A modern fairy tale (continued) – You don’t need a customer experience strategy – you already know what to do (Part 2)
The first part of this modern fairy tale can be found here.
Continuing the story of what happens when you don’t bother with a customer experience strategy. (Because you already know what to do.)
[Reflections in the middle of the night…]
I can’t say I had a good day. Our CEO (John) wants me to tell him what customers want us to improve, and to provide a cost/benefit analysis. Can’t sleep. How can I do that? Who would know? Maybe Jane. She has been around since the company started. She seems to know everything. Does she still work for us? Where does she sit? Can I remember what she looks like? Oh, are those sheep? Let’s count them. One, two, three…
[Many snores and a drive to work later…]
OK, I found Jane and we had a coffee together. She really does seem to know everyone here. She told me our service center people send surveys to customers after people phone with problems. Paul has those reports. I thought ‘Great! My work is done here’. Jane said not. She said that Paul’s surveys ask about the call the person just had with us, but don’t ask about the company or our various products and services. Worse still, she said that if I want to find out what our customer want us to improve, I should ask them. Ridiculous! I need to go and talk to Paul.
[After meeting Paul for a drink…]
Paul was really busy, so I invited him to go for a drink after work. I told him I would buy. That was a mistake. I had one Coke while he downed seven glasses of Scotch. Still, it made him talkative, and he probably said more than he intended to. Apparently John has never visited the service center, and has shown no interest at all the the reports Paul sends him. Paul himself seems to be very motivated and doing a lot for customers. He gets his supervisors together every morning and they discuss the main results of the previous day’s customer surveys. Paul concentrates on the positive feedback, and tries to get his team off to a happy start each day.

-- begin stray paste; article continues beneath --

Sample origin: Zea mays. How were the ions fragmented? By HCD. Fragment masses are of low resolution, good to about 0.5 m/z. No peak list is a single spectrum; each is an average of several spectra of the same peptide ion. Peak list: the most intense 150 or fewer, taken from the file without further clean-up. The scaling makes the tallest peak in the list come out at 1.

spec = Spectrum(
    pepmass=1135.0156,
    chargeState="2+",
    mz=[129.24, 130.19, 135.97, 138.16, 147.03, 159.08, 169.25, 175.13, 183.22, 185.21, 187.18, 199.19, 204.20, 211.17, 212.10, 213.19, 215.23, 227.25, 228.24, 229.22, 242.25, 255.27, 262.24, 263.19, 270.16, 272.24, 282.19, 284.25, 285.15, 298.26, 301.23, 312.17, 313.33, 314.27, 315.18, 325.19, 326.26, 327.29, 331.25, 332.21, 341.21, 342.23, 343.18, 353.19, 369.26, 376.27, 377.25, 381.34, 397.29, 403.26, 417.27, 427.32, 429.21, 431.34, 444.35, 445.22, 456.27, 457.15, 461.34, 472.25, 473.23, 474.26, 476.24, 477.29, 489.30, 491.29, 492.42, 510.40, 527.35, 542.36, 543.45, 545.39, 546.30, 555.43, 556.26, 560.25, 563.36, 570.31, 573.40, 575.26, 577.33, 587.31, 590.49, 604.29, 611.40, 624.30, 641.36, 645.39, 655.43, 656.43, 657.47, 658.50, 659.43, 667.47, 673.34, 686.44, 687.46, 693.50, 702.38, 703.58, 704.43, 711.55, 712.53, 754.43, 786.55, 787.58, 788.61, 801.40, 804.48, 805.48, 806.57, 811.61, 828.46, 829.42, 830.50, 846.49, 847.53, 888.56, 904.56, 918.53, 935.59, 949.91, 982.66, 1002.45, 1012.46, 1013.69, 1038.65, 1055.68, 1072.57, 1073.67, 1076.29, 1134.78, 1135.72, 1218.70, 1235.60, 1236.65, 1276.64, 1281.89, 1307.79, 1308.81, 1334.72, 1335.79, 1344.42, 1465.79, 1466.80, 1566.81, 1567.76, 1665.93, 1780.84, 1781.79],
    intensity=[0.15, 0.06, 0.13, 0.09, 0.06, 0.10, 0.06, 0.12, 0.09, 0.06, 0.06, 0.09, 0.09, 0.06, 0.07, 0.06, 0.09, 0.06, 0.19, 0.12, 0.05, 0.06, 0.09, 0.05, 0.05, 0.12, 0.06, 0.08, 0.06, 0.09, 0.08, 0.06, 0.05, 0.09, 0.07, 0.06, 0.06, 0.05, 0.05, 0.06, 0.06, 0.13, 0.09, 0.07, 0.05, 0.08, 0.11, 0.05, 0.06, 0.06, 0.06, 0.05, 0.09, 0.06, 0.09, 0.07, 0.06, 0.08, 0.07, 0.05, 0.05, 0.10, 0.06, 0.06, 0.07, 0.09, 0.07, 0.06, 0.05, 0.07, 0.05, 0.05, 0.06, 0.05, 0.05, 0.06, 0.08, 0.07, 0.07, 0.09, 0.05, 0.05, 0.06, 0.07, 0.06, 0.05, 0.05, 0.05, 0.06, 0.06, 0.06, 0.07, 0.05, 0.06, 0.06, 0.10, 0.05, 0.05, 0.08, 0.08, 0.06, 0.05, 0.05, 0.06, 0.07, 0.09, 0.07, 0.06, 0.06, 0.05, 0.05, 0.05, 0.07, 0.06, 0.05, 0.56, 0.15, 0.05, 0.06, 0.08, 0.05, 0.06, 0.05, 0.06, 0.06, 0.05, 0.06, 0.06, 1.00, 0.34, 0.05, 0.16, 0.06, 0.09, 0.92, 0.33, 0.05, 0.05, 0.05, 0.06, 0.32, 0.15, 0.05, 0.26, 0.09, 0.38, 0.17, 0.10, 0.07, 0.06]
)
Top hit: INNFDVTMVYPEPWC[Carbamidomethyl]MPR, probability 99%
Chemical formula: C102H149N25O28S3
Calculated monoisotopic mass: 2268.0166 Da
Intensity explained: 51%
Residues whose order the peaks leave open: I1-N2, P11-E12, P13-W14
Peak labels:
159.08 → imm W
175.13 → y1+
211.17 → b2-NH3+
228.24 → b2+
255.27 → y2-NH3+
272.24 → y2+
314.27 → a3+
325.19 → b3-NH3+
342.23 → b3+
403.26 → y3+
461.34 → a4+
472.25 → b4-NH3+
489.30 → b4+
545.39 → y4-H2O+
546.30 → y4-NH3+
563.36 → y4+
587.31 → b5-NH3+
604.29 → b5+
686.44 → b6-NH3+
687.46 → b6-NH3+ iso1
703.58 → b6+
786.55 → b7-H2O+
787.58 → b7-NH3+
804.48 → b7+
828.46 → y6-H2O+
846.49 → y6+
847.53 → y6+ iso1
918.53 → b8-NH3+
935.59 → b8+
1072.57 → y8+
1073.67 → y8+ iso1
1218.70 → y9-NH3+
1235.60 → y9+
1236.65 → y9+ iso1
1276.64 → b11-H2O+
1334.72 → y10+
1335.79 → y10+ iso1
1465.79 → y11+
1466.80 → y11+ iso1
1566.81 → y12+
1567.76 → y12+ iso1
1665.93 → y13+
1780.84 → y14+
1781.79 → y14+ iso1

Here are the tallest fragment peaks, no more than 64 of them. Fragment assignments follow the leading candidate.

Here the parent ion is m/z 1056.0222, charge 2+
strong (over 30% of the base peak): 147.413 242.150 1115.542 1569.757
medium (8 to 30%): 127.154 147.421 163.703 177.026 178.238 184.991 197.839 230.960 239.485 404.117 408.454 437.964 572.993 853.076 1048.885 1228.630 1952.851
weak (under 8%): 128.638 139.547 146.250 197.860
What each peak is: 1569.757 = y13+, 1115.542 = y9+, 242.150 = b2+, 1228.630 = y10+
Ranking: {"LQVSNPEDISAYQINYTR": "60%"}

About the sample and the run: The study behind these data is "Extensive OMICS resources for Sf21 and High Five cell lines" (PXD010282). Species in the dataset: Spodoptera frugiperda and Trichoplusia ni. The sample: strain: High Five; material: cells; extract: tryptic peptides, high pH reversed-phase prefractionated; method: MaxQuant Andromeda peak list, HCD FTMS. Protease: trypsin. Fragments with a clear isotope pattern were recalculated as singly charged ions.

On the negative side, Paul confirmed what Jane told me. He gets good improvement suggestions for the service center, but does not think they are much use for the company overall. He says less than a quarter of customers call the service center, and he has no idea what the others think of us. The last coherent thing he said was that I should ask the customers myself. He said I should talk to George, our marketing manager. Then he rambled on about how his Atlanta Falcons would destroy Manchester United if they ever met. I had no idea what he was talking about and made a quick exit at that point. I hope he didn’t drive home.
[After coffee with George, the marketing manager…]
George was really helpful. He told me about his annual brand research, and how our company brand compares to that of our competitors. I didn’t realize marketing work could be so interesting. I am not sure what my mother had against it. She told me “If you ever go to work in Marketing, please don’t tell me. Tell me you are working in a brothel instead. I will be happier.” Even if George exudes a sort of ‘peace and love’ vibe, he seems to know his stuff.
George told me it should be quite simple to get customer feedback directly. He has a contact list, with email addresses and phone numbers. We have about 5,000 customers, but just 30 of them give us a quarter of all our revenue. He said I should go and visit them over the next month, while phoning or emailing the others.
In the meantime, he said I should get two books onto my Kindle immediately, and read them. They are The Ultimate Question 2.0 by Reichheld and Markey, and some customer strategy book by a guy called FitzGerald. I don’t remember the name of the book.
I like George, and he seems to be single. Maybe I should ask him out.